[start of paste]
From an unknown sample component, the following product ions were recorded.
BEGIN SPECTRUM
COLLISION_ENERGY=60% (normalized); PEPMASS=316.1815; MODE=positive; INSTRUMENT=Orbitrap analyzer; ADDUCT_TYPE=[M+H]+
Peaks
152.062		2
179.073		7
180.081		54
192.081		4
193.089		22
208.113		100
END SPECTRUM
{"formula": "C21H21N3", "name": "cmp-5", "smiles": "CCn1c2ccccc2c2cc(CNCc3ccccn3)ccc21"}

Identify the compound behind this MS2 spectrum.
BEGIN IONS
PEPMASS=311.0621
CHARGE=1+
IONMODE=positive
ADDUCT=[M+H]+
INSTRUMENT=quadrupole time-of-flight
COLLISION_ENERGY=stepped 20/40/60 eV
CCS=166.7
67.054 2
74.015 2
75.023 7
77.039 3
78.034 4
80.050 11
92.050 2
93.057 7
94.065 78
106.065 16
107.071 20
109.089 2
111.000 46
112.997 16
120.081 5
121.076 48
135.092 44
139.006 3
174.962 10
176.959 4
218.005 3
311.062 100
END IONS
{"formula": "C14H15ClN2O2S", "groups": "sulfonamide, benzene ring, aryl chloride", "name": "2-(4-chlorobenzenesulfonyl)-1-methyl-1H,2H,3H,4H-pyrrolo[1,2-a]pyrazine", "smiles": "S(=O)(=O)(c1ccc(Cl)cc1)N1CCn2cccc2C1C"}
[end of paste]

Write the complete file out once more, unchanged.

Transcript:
From an unknown sample component, the following product ions were recorded.
BEGIN SPECTRUM
COLLISION_ENERGY=60% (normalized); PEPMASS=316.1815; MODE=positive; INSTRUMENT=Orbitrap analyzer; ADDUCT_TYPE=[M+H]+
Peaks
152.062		2
179.073		7
180.081		54
192.081		4
193.089		22
208.113		100
END SPECTRUM
{"formula": "C21H21N3", "name": "cmp-5", "smiles": "CCn1c2ccccc2c2cc(CNCc3ccccn3)ccc21"}

Identify the compound behind this MS2 spectrum.
BEGIN IONS
PEPMASS=311.0621
CHARGE=1+
IONMODE=positive
ADDUCT=[M+H]+
INSTRUMENT=quadrupole time-of-flight
COLLISION_ENERGY=stepped 20/40/60 eV
CCS=166.7
67.054 2
74.015 2
75.023 7
77.039 3
78.034 4
80.050 11
92.050 2
93.057 7
94.065 78
106.065 16
107.071 20
109.089 2
111.000 46
112.997 16
120.081 5
121.076 48
135.092 44
139.006 3
174.962 10
176.959 4
218.005 3
311.062 100
END IONS
{"formula": "C14H15ClN2O2S", "groups": "sulfonamide, benzene ring, aryl chloride", "name": "2-(4-chlorobenzenesulfonyl)-1-methyl-1H,2H,3H,4H-pyrrolo[1,2-a]pyrazine", "smiles": "S(=O)(=O)(c1ccc(Cl)cc1)N1CCn2cccc2C1C"}